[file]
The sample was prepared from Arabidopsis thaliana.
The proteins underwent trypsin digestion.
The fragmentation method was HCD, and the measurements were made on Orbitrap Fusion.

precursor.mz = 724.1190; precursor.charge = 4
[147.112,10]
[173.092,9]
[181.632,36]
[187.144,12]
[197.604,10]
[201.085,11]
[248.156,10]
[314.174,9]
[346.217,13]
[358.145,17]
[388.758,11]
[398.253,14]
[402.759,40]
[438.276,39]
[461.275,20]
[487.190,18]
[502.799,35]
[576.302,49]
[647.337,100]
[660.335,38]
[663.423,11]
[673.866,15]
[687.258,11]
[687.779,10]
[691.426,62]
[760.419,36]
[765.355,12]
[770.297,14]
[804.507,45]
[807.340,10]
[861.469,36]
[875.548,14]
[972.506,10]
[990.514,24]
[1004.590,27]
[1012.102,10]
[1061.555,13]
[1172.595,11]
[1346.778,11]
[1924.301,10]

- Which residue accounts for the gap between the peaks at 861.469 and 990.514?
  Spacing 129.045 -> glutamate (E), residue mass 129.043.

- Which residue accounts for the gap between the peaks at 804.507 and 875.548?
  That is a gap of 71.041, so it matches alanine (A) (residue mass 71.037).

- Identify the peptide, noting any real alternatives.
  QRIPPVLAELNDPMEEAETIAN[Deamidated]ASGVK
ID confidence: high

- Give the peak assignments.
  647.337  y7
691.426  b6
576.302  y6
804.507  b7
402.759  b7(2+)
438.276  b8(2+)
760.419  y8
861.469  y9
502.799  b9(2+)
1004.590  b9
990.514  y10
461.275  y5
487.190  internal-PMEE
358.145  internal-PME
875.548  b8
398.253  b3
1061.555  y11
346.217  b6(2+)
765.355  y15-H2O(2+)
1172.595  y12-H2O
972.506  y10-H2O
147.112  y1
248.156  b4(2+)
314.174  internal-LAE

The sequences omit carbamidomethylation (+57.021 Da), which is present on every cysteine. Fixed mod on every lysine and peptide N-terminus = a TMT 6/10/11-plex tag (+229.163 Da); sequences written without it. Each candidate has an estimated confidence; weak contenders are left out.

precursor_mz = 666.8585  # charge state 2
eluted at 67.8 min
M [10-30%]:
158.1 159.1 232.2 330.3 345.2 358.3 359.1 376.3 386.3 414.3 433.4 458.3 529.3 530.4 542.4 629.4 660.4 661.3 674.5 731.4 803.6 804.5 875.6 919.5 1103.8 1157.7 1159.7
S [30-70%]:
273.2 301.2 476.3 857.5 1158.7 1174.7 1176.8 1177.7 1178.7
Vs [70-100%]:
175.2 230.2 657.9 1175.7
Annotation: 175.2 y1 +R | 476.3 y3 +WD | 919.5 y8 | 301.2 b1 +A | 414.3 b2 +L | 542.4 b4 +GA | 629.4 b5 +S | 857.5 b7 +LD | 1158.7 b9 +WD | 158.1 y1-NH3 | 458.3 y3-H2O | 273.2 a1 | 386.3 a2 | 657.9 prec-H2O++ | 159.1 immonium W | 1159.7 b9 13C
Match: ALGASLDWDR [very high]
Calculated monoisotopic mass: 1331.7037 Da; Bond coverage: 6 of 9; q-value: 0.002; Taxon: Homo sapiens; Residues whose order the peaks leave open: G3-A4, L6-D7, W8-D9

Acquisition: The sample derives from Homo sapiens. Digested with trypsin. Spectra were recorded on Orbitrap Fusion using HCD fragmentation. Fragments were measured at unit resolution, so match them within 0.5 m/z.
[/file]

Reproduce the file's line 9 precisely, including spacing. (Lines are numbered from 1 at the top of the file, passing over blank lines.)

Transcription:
[197.604,10]